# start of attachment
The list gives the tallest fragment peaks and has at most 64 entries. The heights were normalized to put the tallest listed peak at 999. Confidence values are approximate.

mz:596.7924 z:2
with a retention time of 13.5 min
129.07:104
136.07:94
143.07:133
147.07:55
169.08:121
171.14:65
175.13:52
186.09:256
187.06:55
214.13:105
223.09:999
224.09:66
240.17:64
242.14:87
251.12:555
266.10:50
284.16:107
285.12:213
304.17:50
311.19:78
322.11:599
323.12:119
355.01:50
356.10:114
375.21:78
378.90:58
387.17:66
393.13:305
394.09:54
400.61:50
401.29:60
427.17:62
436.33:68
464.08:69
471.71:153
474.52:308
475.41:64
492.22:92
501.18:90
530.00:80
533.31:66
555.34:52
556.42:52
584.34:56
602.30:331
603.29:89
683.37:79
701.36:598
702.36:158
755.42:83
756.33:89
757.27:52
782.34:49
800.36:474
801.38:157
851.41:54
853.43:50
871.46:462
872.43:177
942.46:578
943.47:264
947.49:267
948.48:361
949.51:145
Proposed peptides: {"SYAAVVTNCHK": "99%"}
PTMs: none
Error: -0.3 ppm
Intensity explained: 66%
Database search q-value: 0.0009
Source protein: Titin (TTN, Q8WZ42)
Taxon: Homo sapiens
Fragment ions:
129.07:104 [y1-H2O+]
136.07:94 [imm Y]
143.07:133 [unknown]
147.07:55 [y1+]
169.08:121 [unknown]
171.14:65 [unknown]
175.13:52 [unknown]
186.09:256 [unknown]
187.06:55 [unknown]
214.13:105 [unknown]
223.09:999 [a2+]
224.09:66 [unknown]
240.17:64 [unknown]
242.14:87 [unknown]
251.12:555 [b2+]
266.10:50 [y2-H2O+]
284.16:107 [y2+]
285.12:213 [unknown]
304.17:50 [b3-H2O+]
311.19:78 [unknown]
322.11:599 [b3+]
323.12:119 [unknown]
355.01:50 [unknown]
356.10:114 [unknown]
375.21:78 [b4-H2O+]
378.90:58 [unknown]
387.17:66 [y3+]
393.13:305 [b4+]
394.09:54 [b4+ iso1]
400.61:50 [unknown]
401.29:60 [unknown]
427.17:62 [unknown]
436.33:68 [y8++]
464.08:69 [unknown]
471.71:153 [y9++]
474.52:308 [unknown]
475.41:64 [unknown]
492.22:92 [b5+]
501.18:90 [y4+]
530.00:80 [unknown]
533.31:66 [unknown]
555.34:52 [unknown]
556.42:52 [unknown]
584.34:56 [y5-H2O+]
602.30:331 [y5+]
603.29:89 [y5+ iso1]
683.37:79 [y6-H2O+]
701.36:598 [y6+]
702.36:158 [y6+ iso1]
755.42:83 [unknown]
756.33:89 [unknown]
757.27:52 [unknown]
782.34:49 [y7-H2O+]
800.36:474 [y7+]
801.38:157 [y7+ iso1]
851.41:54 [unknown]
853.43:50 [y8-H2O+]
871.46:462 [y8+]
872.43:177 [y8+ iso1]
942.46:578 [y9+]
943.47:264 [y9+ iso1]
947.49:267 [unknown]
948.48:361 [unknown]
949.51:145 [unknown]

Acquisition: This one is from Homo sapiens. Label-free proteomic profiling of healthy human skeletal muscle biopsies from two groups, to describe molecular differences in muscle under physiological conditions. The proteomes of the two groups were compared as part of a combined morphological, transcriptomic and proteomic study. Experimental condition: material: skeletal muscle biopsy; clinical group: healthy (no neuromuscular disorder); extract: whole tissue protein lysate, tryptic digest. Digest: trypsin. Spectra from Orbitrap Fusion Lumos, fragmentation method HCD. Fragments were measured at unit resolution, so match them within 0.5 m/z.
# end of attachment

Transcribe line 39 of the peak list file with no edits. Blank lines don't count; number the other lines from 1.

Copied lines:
474.52:308